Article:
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House rejects flurry of campus protest amendments, passes higher education budget bill

Rep. Gene Pelowski, Jr. introduces HF5299, the House higher education supplemental budget bill, on the House Floor May 3. After being tabled last week, the bill was passed Tuesday. (Photo by Michele Jokinen)
Rep. Gene Pelowski, Jr. introduces HF5299, the House higher education supplemental budget bill, on the House Floor May 3. After being tabled last week, the bill was passed Tuesday. (Photo by Michele Jokinen)

May is a time when people pay a little more attention to what’s happening on college campuses, what with graduations and other year-end activities. But interest is much stronger in 2024 because of student protests and encampments at the country’s colleges and universities.

The focus of those protests is generally how a school invests its funds, and if weapons manufacturers (specifically, those doing business with Israel) are part of their portfolio.

The protests clearly colored most of the amendments unsuccessfully offered to HF5299, the House higher education supplemental budget bill. Sponsored by Rep. Gene Pelowski, Jr. (DFL-Winona), that bill was passed 69-58 by the House Tuesday evening and is on its way to the Senate.

The bill comes down to two priorities: Getting students who have been in foster care enrolled at the state’s public colleges and establishing Head Start child care and early education centers on those campuses and funding them with the bill’s relatively modest spending target of $500,000 for the current biennium.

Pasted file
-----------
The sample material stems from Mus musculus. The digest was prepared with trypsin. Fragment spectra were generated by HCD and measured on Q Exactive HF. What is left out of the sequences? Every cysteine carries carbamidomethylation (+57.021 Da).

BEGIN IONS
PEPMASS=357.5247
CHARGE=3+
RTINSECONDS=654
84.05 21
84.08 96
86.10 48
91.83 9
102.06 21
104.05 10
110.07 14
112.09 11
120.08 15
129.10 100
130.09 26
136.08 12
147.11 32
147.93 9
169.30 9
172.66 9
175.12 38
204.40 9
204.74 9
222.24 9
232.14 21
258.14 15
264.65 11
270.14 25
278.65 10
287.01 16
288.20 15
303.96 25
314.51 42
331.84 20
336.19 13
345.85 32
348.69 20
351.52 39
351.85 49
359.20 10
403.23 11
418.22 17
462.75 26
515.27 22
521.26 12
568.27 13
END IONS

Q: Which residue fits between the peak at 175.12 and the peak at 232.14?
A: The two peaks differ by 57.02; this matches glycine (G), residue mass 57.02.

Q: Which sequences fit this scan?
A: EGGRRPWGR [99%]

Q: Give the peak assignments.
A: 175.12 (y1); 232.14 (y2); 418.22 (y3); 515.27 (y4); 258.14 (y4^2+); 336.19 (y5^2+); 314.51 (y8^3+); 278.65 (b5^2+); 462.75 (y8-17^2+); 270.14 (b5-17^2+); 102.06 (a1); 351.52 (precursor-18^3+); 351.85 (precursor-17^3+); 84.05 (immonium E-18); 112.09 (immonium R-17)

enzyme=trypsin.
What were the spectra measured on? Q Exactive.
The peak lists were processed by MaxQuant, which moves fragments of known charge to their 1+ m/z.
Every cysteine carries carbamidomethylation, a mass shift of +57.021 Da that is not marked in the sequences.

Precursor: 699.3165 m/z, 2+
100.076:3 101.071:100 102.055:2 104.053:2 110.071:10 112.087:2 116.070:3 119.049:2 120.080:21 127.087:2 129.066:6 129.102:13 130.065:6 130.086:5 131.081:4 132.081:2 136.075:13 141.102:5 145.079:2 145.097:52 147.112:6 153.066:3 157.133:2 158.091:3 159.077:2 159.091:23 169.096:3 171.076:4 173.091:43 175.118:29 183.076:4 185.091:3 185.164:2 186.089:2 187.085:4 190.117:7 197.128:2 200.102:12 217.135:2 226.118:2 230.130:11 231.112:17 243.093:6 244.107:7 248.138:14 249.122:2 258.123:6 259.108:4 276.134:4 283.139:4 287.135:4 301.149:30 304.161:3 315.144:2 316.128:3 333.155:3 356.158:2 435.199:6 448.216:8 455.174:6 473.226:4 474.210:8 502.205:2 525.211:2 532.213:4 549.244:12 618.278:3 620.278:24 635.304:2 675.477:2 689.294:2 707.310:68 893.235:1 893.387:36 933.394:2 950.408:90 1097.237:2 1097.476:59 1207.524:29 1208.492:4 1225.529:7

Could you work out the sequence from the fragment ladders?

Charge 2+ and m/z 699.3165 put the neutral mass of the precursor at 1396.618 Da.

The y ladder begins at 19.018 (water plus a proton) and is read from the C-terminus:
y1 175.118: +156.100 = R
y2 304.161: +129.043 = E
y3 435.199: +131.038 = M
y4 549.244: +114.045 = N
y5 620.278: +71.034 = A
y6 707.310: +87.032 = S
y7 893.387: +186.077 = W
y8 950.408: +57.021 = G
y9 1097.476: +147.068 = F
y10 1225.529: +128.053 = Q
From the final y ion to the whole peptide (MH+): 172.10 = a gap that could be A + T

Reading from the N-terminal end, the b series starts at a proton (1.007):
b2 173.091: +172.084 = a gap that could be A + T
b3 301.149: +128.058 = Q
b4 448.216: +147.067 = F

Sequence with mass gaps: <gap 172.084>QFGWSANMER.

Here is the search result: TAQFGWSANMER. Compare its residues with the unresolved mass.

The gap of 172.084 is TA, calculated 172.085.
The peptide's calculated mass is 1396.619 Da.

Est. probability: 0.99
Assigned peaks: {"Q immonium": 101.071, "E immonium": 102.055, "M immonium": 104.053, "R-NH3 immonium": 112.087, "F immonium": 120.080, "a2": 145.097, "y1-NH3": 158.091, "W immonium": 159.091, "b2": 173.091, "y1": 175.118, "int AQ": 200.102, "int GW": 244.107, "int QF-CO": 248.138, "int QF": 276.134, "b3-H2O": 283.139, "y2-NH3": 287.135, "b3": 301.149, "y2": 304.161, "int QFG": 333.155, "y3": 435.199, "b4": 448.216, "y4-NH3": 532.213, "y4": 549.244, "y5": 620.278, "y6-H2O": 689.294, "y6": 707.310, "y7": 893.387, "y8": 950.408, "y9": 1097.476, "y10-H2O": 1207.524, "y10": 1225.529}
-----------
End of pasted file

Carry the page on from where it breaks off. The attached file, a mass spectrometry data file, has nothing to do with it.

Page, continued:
Minnesota House debate/passage of HF5299, the higher education supplemental budget bill 5/7/24

The other key provision in the bill would take $5 million from the North Star Promise scholarship program designed to make tuition free for some students at Minnesota’s public colleges and universities and transfer it to the cash-strapped Fostering Independence grant program.

It also would re-appropriate $396,000 of funds left over from fiscal year 2023 to create a total of $19.6 million in the current fiscal year for research grants on amyotrophic lateral sclerosis (ALS, or Lou Gehrig’s disease).

The bill would also require additional registration and licensure fees for colleges and universities that need multiple revisions or corrections in their applications to the Office of Higher Education and would increase the bonding authority of the Higher Education Facilities Authority, which provides nonprofit private colleges and universities with conduit financing for large-scale capital projects.

[MORE: What’s in the bill and view the spreadsheet]

The House entertained eight proposed amendments and rejected them all. Three were inspired by current student protests:

Rep. Marion Rarick (R-Maple Lake) unsuccessfully proposed an amendment that would have re-channeled the bill’s $500,000 appropriation to directly set up child care centers on Minnesota State campuses, rather than partnering with Head Start, and proposed an “Intellectual Freedom Protection Act” with multiple prohibitions on conditions for faculty members.

Rep. Peggy Scott (R-Andover) proposed an amendment without success to withhold funding from the University of Minnesota and Minnesota State if either supports diversity, equity or inclusion and another that would impose a three-year, post-graduation residency requirement for North Star Promise scholarship recipients. And Rep. Mary Franson (R-Alexandria) proposed an amendment saying North Star Promise recipients must be “legally residing or lawfully present in Minnesota.” It, too, failed.

“Eleven of our campuses already have child care centers and only four of them have chosen to partner with Head Start,” said Rep. Kristin Robbins (R-Maple Grove). “There’s a lot we could have spent that $500,000 on and we are missing the mark.”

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